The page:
Me, I’m not so zen, but I resolved to try using more flour when I stretched my pizza crusts at home. I also decided to stretch them over the backs of my hands instead of patting and pushing them out, as I had for some reason taken to doing. The result is that now I feel like I really have a handle on pizza dough. Now that I’ve made it a million and five times and tried a few things out and kept my eyes open while other people were making or talking dough.
(This reminds me that I should tell you that I did not finish my NaNoWriMo novel, not at all, even though I was using the “cheat” of updating a classic, but I did relish the experience. It teaches you how much time there is in your day if you really look for it, and it reminds you what pleasures are incompatible with squeezing out those extra quarter hours—in my case, the internet, television, and wine. [And I am talking not about a half bottle with dinner but about a single glass of wine, which may relax you just enough to pack it in for the day just when you should be picking it up.] As a cynic and a longtime holder of the position I Can’t Do This, I was really delighted to discover that I can dredge things up out of my own head when compelled. For me the key lesson of NaNoWriMo, however, was that if you want to do something, you have to do it. Again, I know this sounds obvious to all of you who add more flour without even thinking or start businesses instead of mentally tallying all the ways those businesses could possibly fail, but for some of us, just getting started feels impossible. But you have to get started, and then you have to do a little every day. And some days, a lot. This is the only way your storytelling skills will improve instead of stalling where mine are, which is, I think, about neck in neck with two-year-old Bee’s drawing skills. I got good, not great yet, but good, at making dinner by doing it every night for six years. Nothing just happens.)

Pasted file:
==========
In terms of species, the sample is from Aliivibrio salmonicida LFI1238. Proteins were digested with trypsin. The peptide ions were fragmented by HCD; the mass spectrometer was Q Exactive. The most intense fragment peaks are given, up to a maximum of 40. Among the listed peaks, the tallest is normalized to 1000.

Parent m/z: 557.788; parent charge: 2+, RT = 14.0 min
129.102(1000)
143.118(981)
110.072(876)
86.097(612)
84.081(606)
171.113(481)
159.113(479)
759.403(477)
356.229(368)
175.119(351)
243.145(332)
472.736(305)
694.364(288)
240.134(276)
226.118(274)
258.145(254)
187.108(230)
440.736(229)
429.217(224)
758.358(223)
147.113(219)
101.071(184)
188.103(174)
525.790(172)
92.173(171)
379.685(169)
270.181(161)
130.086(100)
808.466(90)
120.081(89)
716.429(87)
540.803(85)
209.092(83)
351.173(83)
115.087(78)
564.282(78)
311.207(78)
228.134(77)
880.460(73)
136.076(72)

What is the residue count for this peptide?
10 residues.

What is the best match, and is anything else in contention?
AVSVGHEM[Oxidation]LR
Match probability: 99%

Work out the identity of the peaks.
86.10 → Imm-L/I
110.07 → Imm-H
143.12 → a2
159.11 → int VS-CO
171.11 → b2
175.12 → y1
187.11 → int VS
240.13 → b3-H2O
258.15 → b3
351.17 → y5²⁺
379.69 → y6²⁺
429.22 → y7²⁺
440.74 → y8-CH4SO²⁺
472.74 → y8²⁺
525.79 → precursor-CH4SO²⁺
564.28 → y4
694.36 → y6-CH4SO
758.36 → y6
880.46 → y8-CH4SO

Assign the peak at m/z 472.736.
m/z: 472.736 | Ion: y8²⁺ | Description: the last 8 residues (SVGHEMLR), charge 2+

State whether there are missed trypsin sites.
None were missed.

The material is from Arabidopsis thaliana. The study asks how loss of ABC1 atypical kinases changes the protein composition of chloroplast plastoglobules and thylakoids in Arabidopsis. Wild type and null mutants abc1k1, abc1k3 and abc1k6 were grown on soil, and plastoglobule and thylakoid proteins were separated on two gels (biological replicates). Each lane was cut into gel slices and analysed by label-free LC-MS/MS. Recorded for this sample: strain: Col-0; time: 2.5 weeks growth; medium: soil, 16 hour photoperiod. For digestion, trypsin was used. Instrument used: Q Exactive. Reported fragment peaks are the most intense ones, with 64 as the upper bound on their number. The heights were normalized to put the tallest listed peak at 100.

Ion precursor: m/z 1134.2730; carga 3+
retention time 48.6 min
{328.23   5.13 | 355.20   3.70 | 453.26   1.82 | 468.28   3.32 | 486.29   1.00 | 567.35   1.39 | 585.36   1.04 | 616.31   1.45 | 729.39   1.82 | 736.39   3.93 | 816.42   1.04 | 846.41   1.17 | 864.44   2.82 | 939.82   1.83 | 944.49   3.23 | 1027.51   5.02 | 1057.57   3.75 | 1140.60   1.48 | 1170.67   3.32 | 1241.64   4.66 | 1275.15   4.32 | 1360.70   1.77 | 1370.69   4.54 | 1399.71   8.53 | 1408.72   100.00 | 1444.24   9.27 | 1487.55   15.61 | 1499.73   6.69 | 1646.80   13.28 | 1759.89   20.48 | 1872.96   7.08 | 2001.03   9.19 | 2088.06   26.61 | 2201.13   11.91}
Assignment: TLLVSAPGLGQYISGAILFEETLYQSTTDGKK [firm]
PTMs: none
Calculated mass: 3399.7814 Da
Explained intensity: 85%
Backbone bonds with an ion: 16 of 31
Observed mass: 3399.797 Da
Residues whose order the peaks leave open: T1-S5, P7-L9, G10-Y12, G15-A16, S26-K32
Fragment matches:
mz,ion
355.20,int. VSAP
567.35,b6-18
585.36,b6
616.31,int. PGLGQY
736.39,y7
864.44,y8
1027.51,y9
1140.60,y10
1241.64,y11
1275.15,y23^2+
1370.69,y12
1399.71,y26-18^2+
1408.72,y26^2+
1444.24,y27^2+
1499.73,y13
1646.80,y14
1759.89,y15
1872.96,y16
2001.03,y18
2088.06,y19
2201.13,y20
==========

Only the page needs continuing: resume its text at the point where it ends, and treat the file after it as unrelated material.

Ahem. The marvelous thing about practicing making pizza is that everyone is happy to eat your test pizzas. They may even like them more than things you put much more effort into or have higher hopes for, like certain tofu-millet pilaf-maple roasted squash dinners I could mention. At this point I even have a method that bends all the pizza rising and kneading to my schedule, but I’m not sure it’s replicable. I’ll do my best to put it into words, and then you’ll just have to try it for yourself.
So here’s how I make the dough, with Mark Bittman’s quantities and my no-knead-inspired method. The night before I want to eat pizza, right before bed I put 3 cups (14 ounces) flour in a big bowl. I use bread flour, all-purpose, 00, or some combination of these, depending on what I have on hand; my tastebuds are not sensitive enough to register a preference. I add 2 teaspoons kosher salt and a slightly rounded quarter teaspoon instant (bread machine) yeast. I once tried to cut the salt back to 1.5 teaspoons, and while the result was certainly edible, my tastebuds were hip to that alteration and demanded a return to the original recipe. I whisk to combine the dry and then use a wooden spoon to stir in a cup of water and 2 tablespoons olive oil. If a bit of rough stirring fails to suck up most of the flour in the bowl, I add more water a tablespoon at a time until the flour has all been incorporated. It isn’t really stirring any more, but I do use the spoon to bully the dough for a minute before covering the bowl with plastic wrap and a dishtowel and moving it to a quiet corner of the counter.